Plain film X-rays can be taken at our office if medically necessary. Each patient is evaluated individually to determine if there is a need for films. If more detailed imaging is needed, such as an MRI or CT scan, the examining chiropractor will make a referral to a hospital or imaging center for the patient, who will then call the patient to arrange a time for further studies.
Chiropractors Often Utilize X-ray Studies
Based on the nature of your condition as well as a number of other factors, X-ray studies of your spine or injured body part may be indicated. Doctors of Chiropractic receive over 300 hours of X-ray studies in college prior to graduating and thus are fully trained to take radiographs and identify subtle abnormalities of the spine as well as more serious pathologies.
X-rays Are Safe and Provide Valuable Information
X-rays are a relatively safe and cost effective way to view the structure and general condition of the spine. They can reveal spinal regions under high stress and expose areas of degenerative change. This can often provide essential additional information which correlates history and examination findings allowing for a more accurate spinal analysis and a more individualized and effective treatment plan. X-rays are also useful in assessing the appropriateness of Chiropractic care as they can help to rule out the existence of more serious pathological processes such as spinal fractures, tumors and infections which require immediate emergency medical intervention.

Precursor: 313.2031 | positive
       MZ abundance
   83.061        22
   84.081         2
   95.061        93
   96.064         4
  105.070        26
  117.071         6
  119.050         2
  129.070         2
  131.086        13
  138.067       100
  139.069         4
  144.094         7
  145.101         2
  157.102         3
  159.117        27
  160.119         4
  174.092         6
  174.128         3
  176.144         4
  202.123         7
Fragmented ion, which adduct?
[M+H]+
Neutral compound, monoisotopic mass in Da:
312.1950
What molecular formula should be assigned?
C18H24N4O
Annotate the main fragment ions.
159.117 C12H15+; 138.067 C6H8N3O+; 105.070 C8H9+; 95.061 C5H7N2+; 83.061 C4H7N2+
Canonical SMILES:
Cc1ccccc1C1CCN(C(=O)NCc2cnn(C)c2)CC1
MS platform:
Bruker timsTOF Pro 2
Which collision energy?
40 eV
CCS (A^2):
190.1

Procedures Used To Minimize Exposure
While prolonged exposure to radiation can be potentially harmful to the human body, diagnostic X-rays utilized by the chiropractic doctor pose a minimal health risk. In fact, according to radiation guidelines for diagnostic X-ray studies, it would take more than 300 full spine X-rays performed by a Chiropractor for these guidelines to be met. In addition, the following steps are used to further reduce the amount of X-ray exposure:
- Only necessary X-ray views will be taken eliminating unnecessary X-ray exposure
- Filtration to block or reduce the X-ray beam from affecting sensitive tissues and areas of non-diagnostic interest
- Collimation to narrow the X-ray beam to include areas of interest only
- Grids to reduce scatter radiation and improve X-ray quality
- Increasing kilovoltage (kVp) and minimizing milliamperage (mA) further reduces X-ray dosage
- Minimal exposure times of just 10ths of a second
- Digital processing to eliminate the need for chemicals, to give high quality diagnostic films that can be adjusted for better review without having to take additional films, and can be electronically sent to other health care providers or saved to a DVD for the patient's records.
1. 1988 Conference of Radiation Control Program Directors - Plaugher G. Textbook of Clinical Chiropractic: A Specific Biomechanical Approach. Baltimore: Williams & Wilkins, 1993.